Meet: The Florey’s Craig Thomson and his son, Jack
Craig Thomson’s first job as a technician working within The Florey sheep labs has turned into a lifelong commitment. Thirty years later, Craig is renowned for his energetic, warm, intelligent and dedicated service to scientists working with the Institute’s Animal Services as manager.
From the early days of working with Professors Michael McKinley and Clive May – who he describes as wonderful mentors – Craig was trained-up to conduct procedures and experiments. Constantly seeking new challenges, Craig says The Florey has provided a stimulating environment where ethics and high standards are paramount.
“We do our work quietly and efficiently to support the scientists. I feel I am respected and have been treated as an equal through the whole journey,” he says.
“I’ve worked with every director that has led The Florey and I’m confident that I can have a chat with anyone in the institute and be able to have a bit of a laugh.”
Craig and his wife Julie are parents of four children Luke, 15, Jack, 12, Matthew, nine and Emma, five. Jack lives with Angelman syndrome, a rare neurological disease that causes a range of symptoms that prevent normal development and means Jack can’t communicate with words. About 1 in 15000-20000 people are born with this condition. Jack may only reach the intellectual capacity of a five-year-old and appears to be extremely happy most of the time – a typical trait of the syndrome. While children with Angelman’s seem to be full of joy, Craig says that if he could ask Jack just one question, it would be “Are you really happy?”.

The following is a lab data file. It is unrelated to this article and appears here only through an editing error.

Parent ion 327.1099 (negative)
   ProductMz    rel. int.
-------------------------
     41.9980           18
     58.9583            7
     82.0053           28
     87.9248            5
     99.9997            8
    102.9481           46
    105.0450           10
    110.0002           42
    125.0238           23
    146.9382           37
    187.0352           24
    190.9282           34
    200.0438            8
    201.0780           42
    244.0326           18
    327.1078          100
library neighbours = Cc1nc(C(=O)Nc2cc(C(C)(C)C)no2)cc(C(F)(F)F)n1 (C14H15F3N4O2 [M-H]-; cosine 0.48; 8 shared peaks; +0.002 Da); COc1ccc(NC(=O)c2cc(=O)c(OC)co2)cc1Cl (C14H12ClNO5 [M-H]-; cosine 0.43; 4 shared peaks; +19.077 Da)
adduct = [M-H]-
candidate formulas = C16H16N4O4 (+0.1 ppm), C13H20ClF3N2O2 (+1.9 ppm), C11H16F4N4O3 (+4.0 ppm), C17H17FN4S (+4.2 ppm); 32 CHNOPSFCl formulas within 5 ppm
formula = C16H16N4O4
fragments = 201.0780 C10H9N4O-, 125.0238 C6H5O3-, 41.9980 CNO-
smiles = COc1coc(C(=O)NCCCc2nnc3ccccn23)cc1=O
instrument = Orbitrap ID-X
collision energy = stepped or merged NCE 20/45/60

Over the years, Craig has been supported by several senior researchers who help him better understand the neuroscience behind Jack’s genetic disorder.
“When Jack was first diagnosed, people like Steve Petrou, Mal Horne, Elisa Hill and Andy Lawrence really supported and helped me understand it. And Andy still sends me papers that relate to Angelman’s. Chris Reid is a great source of information too.”
While he enjoys liaising with a large number of researchers during his working week, Craig feels a deep sense of satisfaction when supporting those trying to understand a rare form of epilepsy that severely affects the development of children around the world.
“Obviously, I can relate to it from a personal perspective. It’s incredibly satisfying to see the researchers chipping away at the science, the passion they bring and progressing towards discoveries that will help kids like Jack in the future.”